Learning for a Complex World: Expanding Global Learning in Afterschool and Summers

Alexis Menten

Director, Afterschool and Youth Leadership Initiatives, Asia Society

Evie Hantzopoulos

Executive Director, Global Kids

Leaders in the afterschool and summer learning fields are increasingly in agreement on a single, fundamental belief: High quality afterschool and summer programs should focus on providing what young people need to be successful in school and in life. Exemplary programs seek to fill the gaps between school, community, and home in ways that not only keep kids on track, but also help them get ahead and become contributing members of society. Furthermore, the type of learning provided by high quality afterschool and summer learning programs is designed to be hands-on, experiential learning that engages youth in personally meaningful topics and pursuits while simultaneously reinforcing core knowledge and skills. This article will describe how high quality, cutting-edge programs can incorporate all of these core principles and strategies and, in addition, do it within a global learning framework, thereby providing enhanced relevance and meaning for youth in our rapidly changing world. 

Building global competence is an especially powerful tool for broadening students’ skill sets, interests, and capacity for learning, especially in underserved and marginalized communities.

When considering what young people need to be successful in both college and career, those in the business community (Committee for Economic Development, 2006; New Commission on the Skills of the American Workforce, 2008) and the higher education community (Reimers, 2006; Reimers, 2009) alike emphasize that knowledge of the wider world, the skills to innovate and navigate in multiple contexts, and the dispositions to make a positive impact are critical. The complex mix of knowledge, skills, and dispositions that makes up global competence is no longer only required for specific university majors or certain careers—and it can no longer be for elite students only. Global competence is critical for all students, from all backgrounds, to be able to collaborate and compete effectively in the global 21st century (Darling-Hammond, 2010). Building global competence is an especially powerful tool for broadening students’ skill sets, interests, and capacity for learning, especially in underserved and marginalized communities.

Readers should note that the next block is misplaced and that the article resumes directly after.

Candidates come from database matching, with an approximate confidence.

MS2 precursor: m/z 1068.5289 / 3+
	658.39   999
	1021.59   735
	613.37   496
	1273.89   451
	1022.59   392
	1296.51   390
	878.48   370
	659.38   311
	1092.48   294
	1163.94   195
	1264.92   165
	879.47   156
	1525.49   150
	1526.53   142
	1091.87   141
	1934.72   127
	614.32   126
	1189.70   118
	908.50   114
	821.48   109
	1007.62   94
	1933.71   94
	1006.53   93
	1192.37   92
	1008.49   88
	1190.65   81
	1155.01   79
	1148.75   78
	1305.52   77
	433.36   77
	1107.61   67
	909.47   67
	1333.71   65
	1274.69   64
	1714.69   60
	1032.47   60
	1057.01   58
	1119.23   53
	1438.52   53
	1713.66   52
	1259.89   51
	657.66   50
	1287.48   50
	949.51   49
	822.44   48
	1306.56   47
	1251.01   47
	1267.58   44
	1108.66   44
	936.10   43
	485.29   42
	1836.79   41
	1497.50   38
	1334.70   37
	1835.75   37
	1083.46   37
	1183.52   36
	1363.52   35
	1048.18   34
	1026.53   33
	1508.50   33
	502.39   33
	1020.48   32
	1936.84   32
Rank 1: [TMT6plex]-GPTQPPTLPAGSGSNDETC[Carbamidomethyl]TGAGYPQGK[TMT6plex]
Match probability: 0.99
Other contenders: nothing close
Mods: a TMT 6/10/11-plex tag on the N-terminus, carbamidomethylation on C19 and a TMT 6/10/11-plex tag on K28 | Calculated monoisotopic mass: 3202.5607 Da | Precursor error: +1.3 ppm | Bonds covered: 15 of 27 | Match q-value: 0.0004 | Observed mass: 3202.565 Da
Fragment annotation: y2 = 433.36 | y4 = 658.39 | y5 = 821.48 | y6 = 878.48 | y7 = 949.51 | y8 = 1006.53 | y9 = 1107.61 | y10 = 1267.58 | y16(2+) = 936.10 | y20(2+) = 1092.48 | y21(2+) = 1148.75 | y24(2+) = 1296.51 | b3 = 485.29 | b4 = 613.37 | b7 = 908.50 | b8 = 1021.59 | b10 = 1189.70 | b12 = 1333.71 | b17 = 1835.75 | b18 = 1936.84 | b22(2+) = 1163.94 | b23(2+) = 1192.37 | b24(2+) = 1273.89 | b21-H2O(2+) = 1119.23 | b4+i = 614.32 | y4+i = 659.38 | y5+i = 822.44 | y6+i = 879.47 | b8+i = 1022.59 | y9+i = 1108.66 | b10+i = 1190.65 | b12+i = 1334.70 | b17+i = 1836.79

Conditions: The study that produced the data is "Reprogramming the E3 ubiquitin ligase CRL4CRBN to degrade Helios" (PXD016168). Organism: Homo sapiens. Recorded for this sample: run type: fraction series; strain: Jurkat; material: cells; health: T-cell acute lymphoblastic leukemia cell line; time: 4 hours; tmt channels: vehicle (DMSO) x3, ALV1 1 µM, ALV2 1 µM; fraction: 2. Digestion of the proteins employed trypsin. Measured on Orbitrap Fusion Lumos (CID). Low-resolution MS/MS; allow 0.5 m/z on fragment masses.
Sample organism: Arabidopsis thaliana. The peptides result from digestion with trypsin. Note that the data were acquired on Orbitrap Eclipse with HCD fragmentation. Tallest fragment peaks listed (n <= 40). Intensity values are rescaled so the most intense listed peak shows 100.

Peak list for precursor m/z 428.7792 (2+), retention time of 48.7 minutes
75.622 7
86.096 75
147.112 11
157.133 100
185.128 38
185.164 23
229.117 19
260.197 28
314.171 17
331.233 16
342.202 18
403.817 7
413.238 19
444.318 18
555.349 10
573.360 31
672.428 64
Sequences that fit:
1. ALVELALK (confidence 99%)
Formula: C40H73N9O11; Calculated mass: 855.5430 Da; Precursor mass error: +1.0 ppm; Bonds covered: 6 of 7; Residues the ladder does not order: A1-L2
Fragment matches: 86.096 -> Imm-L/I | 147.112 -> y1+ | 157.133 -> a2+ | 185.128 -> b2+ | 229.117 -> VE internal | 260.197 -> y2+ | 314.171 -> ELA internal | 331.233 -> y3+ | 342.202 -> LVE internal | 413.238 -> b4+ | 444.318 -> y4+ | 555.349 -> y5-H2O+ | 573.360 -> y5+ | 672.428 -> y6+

By using the world as a context for learning, afterschool and summer programs can help youth explore meaningful and relevant content while developing the academic skills and other competencies they need to succeed as citizens of the 21st century. The process by which young people develop global competence needs to become an essential approach for all education programs, both in school and out of school. Global learning provides the opportunity for experiential, interdisciplinary learning that deeply engages youth and that more tightly links schools, communities, and families around a focus on global issues and topics that have local and personal connections.

Defining Global Competence

The Council of Chief State School Officers recently partnered with the Asia Society to convene a national task force that defined global competence as the capacity and disposition to understand and act on issues of global significance. Globally competent students are able to:

  1. Investigate the world beyond their immediate environment, framing significant problems and conducting well-crafted and age-appropriate research.

  2. Recognize perspectives, others’ and their own, articulating and explaining such perspectives thoughtfully and respectfully.

  3. Communicate ideas effectively with diverse audiences, bridging geographic, linguistic, ideological, and cultural barriers.

  4. Take action to improve conditions, viewing themselves as players in the world and participating reflectively (Boix Mansilla & Jackson, 2011).